The Score

The Score

2001, R, 123 min. Directed by Frank Oz. Starring Robert De Niro, Edward Norton, Marlon Brando, Angela Bassett, Gary Farmer, Paul Soles.

REVIEWED By Marjorie Baumgarten, Fri., July 13, 2001

The possibilities were frightening. No one knew exactly what to expect when Robert De Niro, Marlon Brando, and Edward Norton -- among the three best, and most charismatic, actors of their generations -- were announced as co-stars in a crime thriller directed by Frank Oz, a man heretofore known for his exclusive direction of film comedies (In & Out, What About Bob?) and acting work that gave life to such varied -- and inhuman -- characters as Sesame Street's Cookie Monster, The Muppet Show's Miss Piggy, and the Star Wars saga's all-knowing Yoda. The combination might instantly combust, Method Act itself into sheer hysterics, or worse, limp ignominiously to the finish line. As things turned out, none of the above scenarios proved true: The Score is a solidly entertaining heist caper leaning more toward the quiet procedural model than the suspenseful thriller mode. It's almost as if the filmmakers were required to tone down the genre's customary blow-'em-up theatrics to accommodate the incendiary human forces already at work on the screen. The tone of The Score is noticeably low-key, especially for a thriller, but that keeps our focus on the characters and their preparation for the heist. Oz's greatest strength here is not in building tension, but rather in creating a mood and milieu which envelops these characters. (And speaking of milieus, this is just about the only American film made in Montreal that is also set in Montreal and doesn't pretend to use the city as a stand-in for New York or some other American urban center.) The movie's compositions (filmed by cinematographer Rob Hahn) and sets (Jackson De Govia) are frequently stunning, especially the upscale jazz club that serves as a front for De Niro's aging thief -- a club where, not incidentally, we get to hear snatches of performances by Cassandra Wilson and Mose Allison. The script holds few surprises. Nick (De Niro) is ready to hang up his thieving shingle to simply run his jazz club and wed his longtime girlfriend Diane (a very under-utilized Bassett). But his fence, Max (a working-on-all cylinders Brando), talks Nick into one last heist -- one that breaks two of Nick's iron-clad rules: Never work in your hometown, and never work with a partner. The partner turns out to be a kid named Jack (Norton, in a dual-personality role that recalls his riveting work in Primal Fear) looking to make his first really big score but in need of Nick's superior safe-cracking skills to pull off the job. The story's formula is familiar and whatever suspense The Score has is not built flamboyantly or noisily. Our pleasure derives from watching all the creative participants in this movie go through their paces and riff creatively on the established themes. It may be The Score's equivalent of its jazz undercurrent: improvising on and enriching the old familiar standards. You get the sense that this elegant, tough-guy jazz caper is a movie Clint Eastwood might have been proud to make.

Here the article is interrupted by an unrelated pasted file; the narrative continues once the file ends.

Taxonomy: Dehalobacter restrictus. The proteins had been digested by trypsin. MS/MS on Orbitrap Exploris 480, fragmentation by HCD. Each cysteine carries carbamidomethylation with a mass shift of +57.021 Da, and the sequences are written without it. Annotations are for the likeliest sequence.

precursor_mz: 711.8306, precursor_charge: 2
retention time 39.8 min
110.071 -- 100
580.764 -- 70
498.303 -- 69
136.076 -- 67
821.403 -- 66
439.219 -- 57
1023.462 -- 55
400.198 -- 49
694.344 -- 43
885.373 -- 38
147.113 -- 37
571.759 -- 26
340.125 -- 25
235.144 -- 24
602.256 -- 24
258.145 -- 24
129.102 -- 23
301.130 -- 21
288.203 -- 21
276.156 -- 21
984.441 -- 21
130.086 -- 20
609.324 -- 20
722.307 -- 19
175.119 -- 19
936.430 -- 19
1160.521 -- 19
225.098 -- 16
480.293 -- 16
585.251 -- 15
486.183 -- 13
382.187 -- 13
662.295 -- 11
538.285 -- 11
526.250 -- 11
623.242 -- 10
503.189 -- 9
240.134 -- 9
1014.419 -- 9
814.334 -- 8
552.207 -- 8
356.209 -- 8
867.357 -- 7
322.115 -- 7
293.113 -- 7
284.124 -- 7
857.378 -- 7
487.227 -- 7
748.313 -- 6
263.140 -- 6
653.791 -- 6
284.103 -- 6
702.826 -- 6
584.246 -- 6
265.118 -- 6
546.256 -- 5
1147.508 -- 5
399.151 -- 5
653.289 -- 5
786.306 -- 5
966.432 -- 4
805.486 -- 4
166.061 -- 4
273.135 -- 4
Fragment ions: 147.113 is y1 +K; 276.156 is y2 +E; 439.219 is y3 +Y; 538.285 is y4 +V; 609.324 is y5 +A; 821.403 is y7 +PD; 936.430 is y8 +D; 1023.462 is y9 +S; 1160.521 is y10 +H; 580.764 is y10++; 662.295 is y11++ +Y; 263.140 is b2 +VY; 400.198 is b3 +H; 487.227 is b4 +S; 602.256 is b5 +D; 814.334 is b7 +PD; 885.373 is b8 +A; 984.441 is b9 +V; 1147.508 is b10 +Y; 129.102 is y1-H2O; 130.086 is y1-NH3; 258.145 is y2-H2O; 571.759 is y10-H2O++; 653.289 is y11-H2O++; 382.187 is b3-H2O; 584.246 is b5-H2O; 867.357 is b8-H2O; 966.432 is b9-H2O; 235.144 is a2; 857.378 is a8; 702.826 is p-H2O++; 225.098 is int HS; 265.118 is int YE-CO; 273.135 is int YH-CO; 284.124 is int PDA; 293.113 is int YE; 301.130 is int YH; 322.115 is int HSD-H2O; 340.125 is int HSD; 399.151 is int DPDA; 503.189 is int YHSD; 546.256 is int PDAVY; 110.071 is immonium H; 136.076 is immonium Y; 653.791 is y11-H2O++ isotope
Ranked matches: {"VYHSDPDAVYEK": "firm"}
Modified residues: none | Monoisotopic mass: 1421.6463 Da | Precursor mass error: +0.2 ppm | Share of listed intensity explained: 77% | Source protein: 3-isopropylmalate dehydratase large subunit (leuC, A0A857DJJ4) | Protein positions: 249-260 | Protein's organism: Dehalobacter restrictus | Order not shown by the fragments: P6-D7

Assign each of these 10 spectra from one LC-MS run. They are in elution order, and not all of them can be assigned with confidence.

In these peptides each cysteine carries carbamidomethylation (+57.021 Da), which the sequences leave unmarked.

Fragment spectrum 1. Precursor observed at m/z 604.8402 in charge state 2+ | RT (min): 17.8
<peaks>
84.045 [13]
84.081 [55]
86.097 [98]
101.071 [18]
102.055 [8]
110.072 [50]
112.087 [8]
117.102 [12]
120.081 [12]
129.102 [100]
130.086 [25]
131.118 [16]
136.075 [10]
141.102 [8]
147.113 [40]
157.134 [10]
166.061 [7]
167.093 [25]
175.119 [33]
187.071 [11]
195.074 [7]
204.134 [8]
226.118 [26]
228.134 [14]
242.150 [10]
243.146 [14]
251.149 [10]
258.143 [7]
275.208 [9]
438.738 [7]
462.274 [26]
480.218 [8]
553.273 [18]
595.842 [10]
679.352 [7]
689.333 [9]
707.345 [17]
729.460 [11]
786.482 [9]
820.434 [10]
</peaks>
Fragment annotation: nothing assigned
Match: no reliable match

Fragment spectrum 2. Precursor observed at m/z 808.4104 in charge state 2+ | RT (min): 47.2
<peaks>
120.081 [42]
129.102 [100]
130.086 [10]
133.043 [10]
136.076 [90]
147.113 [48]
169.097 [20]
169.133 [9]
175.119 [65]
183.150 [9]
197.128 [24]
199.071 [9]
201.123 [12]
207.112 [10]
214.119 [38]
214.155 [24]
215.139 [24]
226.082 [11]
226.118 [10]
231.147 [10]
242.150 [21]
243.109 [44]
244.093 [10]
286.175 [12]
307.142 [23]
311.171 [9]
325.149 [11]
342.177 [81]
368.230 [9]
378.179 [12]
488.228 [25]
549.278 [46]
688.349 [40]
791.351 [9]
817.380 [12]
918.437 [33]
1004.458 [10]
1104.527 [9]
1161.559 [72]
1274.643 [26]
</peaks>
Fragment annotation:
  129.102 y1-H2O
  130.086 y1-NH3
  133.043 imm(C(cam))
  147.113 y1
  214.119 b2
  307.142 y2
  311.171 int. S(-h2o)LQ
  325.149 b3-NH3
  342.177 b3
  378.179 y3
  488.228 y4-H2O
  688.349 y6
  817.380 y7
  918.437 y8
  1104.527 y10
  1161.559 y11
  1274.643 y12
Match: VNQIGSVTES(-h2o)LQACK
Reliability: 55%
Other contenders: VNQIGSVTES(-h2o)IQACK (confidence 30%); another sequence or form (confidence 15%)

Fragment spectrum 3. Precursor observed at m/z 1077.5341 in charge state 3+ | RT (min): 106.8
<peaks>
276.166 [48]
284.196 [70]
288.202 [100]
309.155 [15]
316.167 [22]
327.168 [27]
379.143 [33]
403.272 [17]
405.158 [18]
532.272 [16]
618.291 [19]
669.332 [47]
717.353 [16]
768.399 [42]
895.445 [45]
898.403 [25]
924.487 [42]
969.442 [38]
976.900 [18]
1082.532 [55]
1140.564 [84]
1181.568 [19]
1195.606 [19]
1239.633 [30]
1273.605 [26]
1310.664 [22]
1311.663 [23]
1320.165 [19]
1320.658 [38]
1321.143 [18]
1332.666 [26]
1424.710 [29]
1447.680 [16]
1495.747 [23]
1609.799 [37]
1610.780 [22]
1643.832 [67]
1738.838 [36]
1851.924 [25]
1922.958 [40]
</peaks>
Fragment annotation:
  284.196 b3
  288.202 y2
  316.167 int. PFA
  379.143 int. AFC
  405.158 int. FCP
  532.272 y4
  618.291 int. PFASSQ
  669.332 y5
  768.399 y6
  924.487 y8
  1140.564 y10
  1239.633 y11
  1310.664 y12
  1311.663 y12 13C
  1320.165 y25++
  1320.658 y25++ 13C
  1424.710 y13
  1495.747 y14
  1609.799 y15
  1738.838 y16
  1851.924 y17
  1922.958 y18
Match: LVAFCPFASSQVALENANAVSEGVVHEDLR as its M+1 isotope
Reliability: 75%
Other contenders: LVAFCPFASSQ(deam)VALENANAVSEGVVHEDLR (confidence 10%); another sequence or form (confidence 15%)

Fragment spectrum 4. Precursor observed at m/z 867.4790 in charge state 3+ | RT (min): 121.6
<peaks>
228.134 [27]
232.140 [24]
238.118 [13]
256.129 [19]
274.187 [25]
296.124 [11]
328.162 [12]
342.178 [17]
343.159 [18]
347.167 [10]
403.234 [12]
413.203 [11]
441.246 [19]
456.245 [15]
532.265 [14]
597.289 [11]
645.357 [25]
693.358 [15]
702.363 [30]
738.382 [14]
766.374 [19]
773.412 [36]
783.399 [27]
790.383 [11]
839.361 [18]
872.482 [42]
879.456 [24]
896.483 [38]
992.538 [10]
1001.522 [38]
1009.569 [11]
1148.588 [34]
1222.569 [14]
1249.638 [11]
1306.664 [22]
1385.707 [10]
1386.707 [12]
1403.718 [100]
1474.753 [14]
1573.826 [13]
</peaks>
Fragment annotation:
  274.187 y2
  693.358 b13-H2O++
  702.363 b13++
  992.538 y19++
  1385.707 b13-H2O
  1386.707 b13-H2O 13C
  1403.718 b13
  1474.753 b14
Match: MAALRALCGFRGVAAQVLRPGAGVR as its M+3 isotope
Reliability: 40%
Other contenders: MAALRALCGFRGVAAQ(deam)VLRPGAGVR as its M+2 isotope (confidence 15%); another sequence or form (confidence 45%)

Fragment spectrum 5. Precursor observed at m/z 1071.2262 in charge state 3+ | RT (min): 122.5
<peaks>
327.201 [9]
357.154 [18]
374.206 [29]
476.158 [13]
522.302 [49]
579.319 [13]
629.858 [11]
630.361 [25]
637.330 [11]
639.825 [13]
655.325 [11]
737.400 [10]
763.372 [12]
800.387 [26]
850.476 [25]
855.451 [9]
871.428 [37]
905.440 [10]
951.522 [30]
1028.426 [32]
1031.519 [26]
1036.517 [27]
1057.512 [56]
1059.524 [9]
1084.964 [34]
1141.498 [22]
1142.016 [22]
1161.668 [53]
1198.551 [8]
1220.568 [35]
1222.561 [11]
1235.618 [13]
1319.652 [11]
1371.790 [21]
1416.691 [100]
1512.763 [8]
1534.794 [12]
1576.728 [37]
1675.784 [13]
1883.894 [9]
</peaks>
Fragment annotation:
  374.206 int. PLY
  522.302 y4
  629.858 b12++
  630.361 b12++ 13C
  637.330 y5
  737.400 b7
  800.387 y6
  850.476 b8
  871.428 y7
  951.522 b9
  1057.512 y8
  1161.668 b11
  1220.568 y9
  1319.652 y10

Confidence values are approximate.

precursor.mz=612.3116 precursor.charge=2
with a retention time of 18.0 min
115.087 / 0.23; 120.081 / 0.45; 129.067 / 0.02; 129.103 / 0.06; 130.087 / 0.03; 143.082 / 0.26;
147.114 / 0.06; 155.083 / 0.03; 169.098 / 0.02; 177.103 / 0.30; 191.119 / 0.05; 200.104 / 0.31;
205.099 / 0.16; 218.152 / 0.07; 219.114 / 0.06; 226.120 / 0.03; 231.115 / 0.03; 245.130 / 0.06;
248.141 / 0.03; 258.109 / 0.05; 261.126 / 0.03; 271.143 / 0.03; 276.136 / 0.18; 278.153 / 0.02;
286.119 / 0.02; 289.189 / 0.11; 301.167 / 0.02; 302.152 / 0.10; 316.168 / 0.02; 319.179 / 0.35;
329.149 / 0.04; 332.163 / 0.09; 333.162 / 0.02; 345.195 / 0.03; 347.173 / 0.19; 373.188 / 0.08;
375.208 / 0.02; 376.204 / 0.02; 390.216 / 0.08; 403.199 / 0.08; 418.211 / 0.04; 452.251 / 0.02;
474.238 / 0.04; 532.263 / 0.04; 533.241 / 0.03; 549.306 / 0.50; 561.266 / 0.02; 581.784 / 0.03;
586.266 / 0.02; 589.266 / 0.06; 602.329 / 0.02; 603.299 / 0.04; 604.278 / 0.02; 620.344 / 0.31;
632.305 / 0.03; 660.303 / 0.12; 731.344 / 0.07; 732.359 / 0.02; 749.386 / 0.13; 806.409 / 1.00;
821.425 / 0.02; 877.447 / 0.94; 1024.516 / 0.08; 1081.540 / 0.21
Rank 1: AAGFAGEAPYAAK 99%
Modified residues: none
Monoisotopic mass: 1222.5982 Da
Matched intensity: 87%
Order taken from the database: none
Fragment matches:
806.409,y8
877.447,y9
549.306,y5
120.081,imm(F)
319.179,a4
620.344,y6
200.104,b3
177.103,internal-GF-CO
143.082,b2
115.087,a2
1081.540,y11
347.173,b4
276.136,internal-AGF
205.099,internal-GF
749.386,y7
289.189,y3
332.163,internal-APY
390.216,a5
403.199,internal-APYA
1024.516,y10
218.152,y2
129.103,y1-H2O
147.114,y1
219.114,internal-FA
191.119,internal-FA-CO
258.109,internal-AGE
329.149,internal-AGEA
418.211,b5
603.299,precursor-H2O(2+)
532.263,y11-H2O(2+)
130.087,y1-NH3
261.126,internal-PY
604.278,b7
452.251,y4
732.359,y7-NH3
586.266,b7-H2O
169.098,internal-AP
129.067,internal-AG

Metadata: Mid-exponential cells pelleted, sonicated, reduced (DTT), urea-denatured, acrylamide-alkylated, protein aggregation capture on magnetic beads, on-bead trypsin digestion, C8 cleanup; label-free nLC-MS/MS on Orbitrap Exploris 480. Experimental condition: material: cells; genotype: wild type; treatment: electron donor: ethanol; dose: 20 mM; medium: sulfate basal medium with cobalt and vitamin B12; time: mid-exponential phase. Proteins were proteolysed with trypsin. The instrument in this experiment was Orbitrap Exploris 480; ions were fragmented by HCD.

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More Frank Oz Films
Death at a Funeral
Pure farce served straight up and directed by the man who moonlights as the voice of Yoda and Miss Piggy.

Toddy Burton, Aug. 17, 2007

The Stepford Wives
Remake will quickly go from an idea that's misbegotten to a movie that's completely forgotten.

Marjorie Baumgarten, June 11, 2004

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The Score, Frank Oz, Robert De Niro, Edward Norton, Marlon Brando, Angela Bassett, Gary Farmer, Paul Soles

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